Perhaps 2015 has been a tough year. Or it's been a series of difficult years. You worry about what to say when someone asks about your year, or how other's achievements, acquisitions and brags might make you feel. If you're torn between your feelings of Bah Hambug and the potential of the holiday season, you're not alone. Here's seven ideas that might help.
Quash the bully
It hit my friend that his childhood bully had been gone for twenty years; instead, he had become his own biggest bully. Our inner thugs tell us we're stupid, unworthy and different, and that we're headed for a life of doom and gloom. When we stand up to our bullies, we can recognize the progress we've made, and treat ourselves without feeling guilty.
Action point: Identify what your inner bully says and does.
Channel your superhero
Short of wielding a light saber and donning your favorite costume, channeling the superhero is a quick hack that increases your confidence. When we're anxious, we curl up our bodies to protect ourselves and look less visible. Harvard researcher Amy Cuddy found that this triggers the release of stress hormone cortisol. When we adopt "high power poses," such as standing tall with our chests out and hands on our hips, our bodies release testosterone. We become assertive, confident and relaxed.
Action point: Before a potentially difficult conversation, take two minutes in a bathroom or bedroom and stand in a high power pose.
Know it's not your fault
Here's a question: What if our heroic efforts to battle our difficult thoughts and feelings actually trap us deeper in quicksand? Before you beat yourself up again, welcome to the quagmire that everyone deals with. Some facts:
1. Our difficult thoughts and feelings are fundamentally useful-- depression signals when to retreat so we can conserve our resources and recharge; anxiety prepares us to fight, solve a problem or run away. But when things get difficult -- because something bad has happened or we've done something we're not proud of -- these negative emotions morph into depression, anxiety and co. on steroids. Fighting them worsens our situation.
2. We will always have random thoughts and feelings popping up. Case-in-point: Some people feel worse after meditating, mainly because they judge themselves for having thoughts and feelings, or meditate to escape them. Holding on these thoughts and feelings, or trying to suppress them, causes them to grow stronger with a vengeance.
Action point: Understand the nature of our mind and emotions, and know that we don't have to be swept away by them. Bonus: Here's a guide to a three-minute mindfulness meditation I wrote for you that teaches you how to deal with your thoughts and emotions.
Connect with your inner nurturer
A part of us wants to feel safe, warm and cared for. Yet some of my clients tell me that the idea of a inner nurturer sounds incongruous with who they are. If so, think about the side of you that cares for someone else -- your loved one, a child or a pet. When they feel negative emotions, we don't tell them they're being stupid, and we treat them with love. Similarly, our own difficult emotions don't go away because we will them to. I like what Zen monk and meditation teacher Thich Nhat Hanh advises -- cradle our emotions and take care of them. That way, we learn to understand where they come from and how to help ourselves. When we face our fears squarely, we grow as people.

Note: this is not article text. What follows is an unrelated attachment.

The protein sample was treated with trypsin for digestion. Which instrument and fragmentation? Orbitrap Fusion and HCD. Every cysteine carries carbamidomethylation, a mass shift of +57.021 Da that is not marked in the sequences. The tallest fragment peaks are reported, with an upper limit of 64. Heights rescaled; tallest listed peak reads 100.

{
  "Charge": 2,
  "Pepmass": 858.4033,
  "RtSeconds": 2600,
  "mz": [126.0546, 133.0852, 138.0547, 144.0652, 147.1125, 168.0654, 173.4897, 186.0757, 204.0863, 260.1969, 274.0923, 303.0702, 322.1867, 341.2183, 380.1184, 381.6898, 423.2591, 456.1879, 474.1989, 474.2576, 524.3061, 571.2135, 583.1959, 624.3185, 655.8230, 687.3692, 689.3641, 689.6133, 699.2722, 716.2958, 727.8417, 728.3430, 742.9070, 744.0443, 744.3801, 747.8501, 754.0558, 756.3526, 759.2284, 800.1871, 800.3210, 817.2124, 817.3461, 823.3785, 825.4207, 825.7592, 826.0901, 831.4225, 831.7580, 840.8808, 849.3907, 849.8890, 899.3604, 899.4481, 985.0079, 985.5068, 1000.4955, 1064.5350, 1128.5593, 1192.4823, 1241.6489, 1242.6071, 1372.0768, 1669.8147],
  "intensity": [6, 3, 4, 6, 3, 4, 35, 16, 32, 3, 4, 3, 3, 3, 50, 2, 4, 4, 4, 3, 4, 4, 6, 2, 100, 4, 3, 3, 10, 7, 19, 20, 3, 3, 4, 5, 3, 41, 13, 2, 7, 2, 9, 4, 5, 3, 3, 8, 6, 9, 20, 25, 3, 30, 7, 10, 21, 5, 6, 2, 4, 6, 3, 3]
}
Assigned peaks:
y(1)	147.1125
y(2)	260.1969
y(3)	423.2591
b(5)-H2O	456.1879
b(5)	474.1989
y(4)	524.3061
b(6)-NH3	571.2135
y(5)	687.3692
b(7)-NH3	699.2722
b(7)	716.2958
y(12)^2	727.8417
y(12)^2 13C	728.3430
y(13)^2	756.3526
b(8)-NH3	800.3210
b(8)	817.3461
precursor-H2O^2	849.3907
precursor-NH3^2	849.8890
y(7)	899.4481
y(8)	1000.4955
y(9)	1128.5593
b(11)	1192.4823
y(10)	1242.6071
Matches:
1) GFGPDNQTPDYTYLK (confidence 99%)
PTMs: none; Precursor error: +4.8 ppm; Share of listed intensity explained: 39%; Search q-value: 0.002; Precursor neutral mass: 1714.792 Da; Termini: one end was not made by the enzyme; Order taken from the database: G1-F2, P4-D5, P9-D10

Action point: Allow yourself to feel your negative emotions instead of beating yourself up. Then, breathe into them, knowing that you feel them because you are human.
Ask: "What can I be grateful for?"
We're so caught up in what we lack, or busy trying to be grateful for everything else, that we forget to thank the most important person in our lives -- us. Here are some questions to reflect upon:
1. What do I love about myself?
2. What changes have I made this year that I'm thankful for.
3. What painful lessons am I now thankful for.
Action point: Tap into gratitude. Here's seven questions on cultivating gratitude to reflect on.
Choose your battles and confidantes
Here's the deal: You can choose how much or little you tell anyone. There's the people you despise talking to year-on-year, and all you need is a vague one-liner about what's going on. Or, turn the conversation towards them, letting them talk about themselves. And then, there's the people whom you can be vulnerable and honest with. These people have your back.
Action point: How much information you give out is really your business and your choice.
Ask: "What meaning can I give to this holiday season?"
There's a difference between being aware of the commercialism of the holidays and feeling paralyzed by cynicism. Psychiatrist and concentration camp survivor Viktor Frankl wrote that the most powerful driving force in humans is the striving to make meaning in life. Sometimes, difficult times are a timely opportunity to rediscover what we truly desire, and what meaning we want to give to the events in our lives. Here's how some of my clients have reframed the holidays:
1. It's a time for family (and that includes learning to be around those I dislike)
2. It's a time to rest and reflect
3. It's a time to close the old chapter and begin the new
Action point: Even if you question why you're celebrating the holidays like everyone else, you can also infuse your own reason.
We all wish difficult times could just disappear, and that we'd know what to do next.
The kindest thing we can do during these times is to take care of ourselves. As Alan Watts said, "There will always be suffering, the trick is to not suffer over the suffering."
Happy holidays, and I wish you peace and joy.